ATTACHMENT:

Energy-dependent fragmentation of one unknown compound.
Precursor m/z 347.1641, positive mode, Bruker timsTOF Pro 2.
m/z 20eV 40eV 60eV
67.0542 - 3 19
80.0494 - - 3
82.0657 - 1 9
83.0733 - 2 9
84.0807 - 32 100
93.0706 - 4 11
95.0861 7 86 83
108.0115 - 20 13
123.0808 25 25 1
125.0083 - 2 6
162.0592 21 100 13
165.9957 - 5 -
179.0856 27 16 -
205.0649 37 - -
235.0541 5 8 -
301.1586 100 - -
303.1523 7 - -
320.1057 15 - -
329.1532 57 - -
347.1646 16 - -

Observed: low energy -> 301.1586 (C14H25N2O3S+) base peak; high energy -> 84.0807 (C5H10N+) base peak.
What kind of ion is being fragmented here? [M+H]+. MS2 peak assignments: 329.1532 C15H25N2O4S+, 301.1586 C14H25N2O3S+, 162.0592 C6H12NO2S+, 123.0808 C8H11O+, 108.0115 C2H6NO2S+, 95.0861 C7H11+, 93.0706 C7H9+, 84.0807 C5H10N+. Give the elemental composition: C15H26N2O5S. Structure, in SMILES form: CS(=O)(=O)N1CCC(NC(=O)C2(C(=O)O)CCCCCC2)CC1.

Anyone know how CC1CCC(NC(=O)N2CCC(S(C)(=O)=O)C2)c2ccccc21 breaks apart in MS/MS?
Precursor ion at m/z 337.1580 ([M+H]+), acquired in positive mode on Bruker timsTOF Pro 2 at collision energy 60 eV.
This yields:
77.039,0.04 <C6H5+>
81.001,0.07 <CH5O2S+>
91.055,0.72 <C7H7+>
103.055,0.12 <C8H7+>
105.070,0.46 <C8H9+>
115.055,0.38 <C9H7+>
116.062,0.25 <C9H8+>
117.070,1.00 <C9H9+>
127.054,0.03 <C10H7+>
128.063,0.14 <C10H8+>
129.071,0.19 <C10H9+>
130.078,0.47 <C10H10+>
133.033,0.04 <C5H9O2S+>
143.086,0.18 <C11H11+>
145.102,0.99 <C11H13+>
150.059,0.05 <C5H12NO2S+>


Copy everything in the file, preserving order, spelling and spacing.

Energy-dependent fragmentation of one unknown compound.
Precursor m/z 347.1641, positive mode, Bruker timsTOF Pro 2.
m/z 20eV 40eV 60eV
67.0542 - 3 19
80.0494 - - 3
82.0657 - 1 9
83.0733 - 2 9
84.0807 - 32 100
93.0706 - 4 11
95.0861 7 86 83
108.0115 - 20 13
123.0808 25 25 1
125.0083 - 2 6
162.0592 21 100 13
165.9957 - 5 -
179.0856 27 16 -
205.0649 37 - -
235.0541 5 8 -
301.1586 100 - -
303.1523 7 - -
320.1057 15 - -
329.1532 57 - -
347.1646 16 - -

Observed: low energy -> 301.1586 (C14H25N2O3S+) base peak; high energy -> 84.0807 (C5H10N+) base peak.
What kind of ion is being fragmented here? [M+H]+. MS2 peak assignments: 329.1532 C15H25N2O4S+, 301.1586 C14H25N2O3S+, 162.0592 C6H12NO2S+, 123.0808 C8H11O+, 108.0115 C2H6NO2S+, 95.0861 C7H11+, 93.0706 C7H9+, 84.0807 C5H10N+. Give the elemental composition: C15H26N2O5S. Structure, in SMILES form: CS(=O)(=O)N1CCC(NC(=O)C2(C(=O)O)CCCCCC2)CC1.

Anyone know how CC1CCC(NC(=O)N2CCC(S(C)(=O)=O)C2)c2ccccc21 breaks apart in MS/MS?
Precursor ion at m/z 337.1580 ([M+H]+), acquired in positive mode on Bruker timsTOF Pro 2 at collision energy 60 eV.
This yields:
77.039,0.04 <C6H5+>
81.001,0.07 <CH5O2S+>
91.055,0.72 <C7H7+>
103.055,0.12 <C8H7+>
105.070,0.46 <C8H9+>
115.055,0.38 <C9H7+>
116.062,0.25 <C9H8+>
117.070,1.00 <C9H9+>
127.054,0.03 <C10H7+>
128.063,0.14 <C10H8+>
129.071,0.19 <C10H9+>
130.078,0.47 <C10H10+>
133.033,0.04 <C5H9O2S+>
143.086,0.18 <C11H11+>
145.102,0.99 <C11H13+>
150.059,0.05 <C5H12NO2S+>